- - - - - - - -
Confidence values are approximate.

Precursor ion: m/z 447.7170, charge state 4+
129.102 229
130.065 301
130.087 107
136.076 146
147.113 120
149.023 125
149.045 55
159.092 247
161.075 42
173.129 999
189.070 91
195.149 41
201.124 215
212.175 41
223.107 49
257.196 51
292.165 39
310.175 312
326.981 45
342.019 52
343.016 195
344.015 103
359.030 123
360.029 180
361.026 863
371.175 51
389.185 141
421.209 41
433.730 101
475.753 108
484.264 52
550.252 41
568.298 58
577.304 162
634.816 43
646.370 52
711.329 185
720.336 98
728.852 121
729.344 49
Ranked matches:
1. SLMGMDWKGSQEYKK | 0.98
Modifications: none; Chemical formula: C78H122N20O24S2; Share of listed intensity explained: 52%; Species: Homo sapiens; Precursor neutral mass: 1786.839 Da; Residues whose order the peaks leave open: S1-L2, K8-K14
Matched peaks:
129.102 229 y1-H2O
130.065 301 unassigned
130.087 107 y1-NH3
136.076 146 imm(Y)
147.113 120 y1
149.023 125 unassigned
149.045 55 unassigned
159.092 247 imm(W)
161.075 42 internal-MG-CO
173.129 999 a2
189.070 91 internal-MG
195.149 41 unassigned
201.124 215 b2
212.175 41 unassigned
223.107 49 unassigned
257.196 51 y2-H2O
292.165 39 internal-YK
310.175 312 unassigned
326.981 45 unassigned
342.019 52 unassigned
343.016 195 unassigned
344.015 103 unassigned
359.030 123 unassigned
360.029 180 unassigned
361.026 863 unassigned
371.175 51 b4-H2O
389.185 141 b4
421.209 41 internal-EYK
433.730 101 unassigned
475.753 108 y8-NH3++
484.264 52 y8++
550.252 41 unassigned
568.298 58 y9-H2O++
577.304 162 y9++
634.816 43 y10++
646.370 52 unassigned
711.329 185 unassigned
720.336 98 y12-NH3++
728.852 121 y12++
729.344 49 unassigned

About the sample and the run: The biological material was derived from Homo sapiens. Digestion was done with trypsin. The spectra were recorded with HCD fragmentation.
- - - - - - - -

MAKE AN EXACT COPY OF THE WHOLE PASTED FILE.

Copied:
Confidence values are approximate.

Precursor ion: m/z 447.7170, charge state 4+
129.102 229
130.065 301
130.087 107
136.076 146
147.113 120
149.023 125
149.045 55
159.092 247
161.075 42
173.129 999
189.070 91
195.149 41
201.124 215
212.175 41
223.107 49
257.196 51
292.165 39
310.175 312
326.981 45
342.019 52
343.016 195
344.015 103
359.030 123
360.029 180
361.026 863
371.175 51
389.185 141
421.209 41
433.730 101
475.753 108
484.264 52
550.252 41
568.298 58
577.304 162
634.816 43
646.370 52
711.329 185
720.336 98
728.852 121
729.344 49
Ranked matches:
1. SLMGMDWKGSQEYKK | 0.98
Modifications: none; Chemical formula: C78H122N20O24S2; Share of listed intensity explained: 52%; Species: Homo sapiens; Precursor neutral mass: 1786.839 Da; Residues whose order the peaks leave open: S1-L2, K8-K14
Matched peaks:
129.102 229 y1-H2O
130.065 301 unassigned
130.087 107 y1-NH3
136.076 146 imm(Y)
147.113 120 y1
149.023 125 unassigned
149.045 55 unassigned
159.092 247 imm(W)
161.075 42 internal-MG-CO
173.129 999 a2
189.070 91 internal-MG
195.149 41 unassigned
201.124 215 b2
212.175 41 unassigned
223.107 49 unassigned
257.196 51 y2-H2O
292.165 39 internal-YK
310.175 312 unassigned
326.981 45 unassigned
342.019 52 unassigned
343.016 195 unassigned
344.015 103 unassigned
359.030 123 unassigned
360.029 180 unassigned
361.026 863 unassigned
371.175 51 b4-H2O
389.185 141 b4
421.209 41 internal-EYK
433.730 101 unassigned
475.753 108 y8-NH3++
484.264 52 y8++
550.252 41 unassigned
568.298 58 y9-H2O++
577.304 162 y9++
634.816 43 y10++
646.370 52 unassigned
711.329 185 unassigned
720.336 98 y12-NH3++
728.852 121 y12++
729.344 49 unassigned

About the sample and the run: The biological material was derived from Homo sapiens. Digestion was done with trypsin. The spectra were recorded with HCD fragmentation.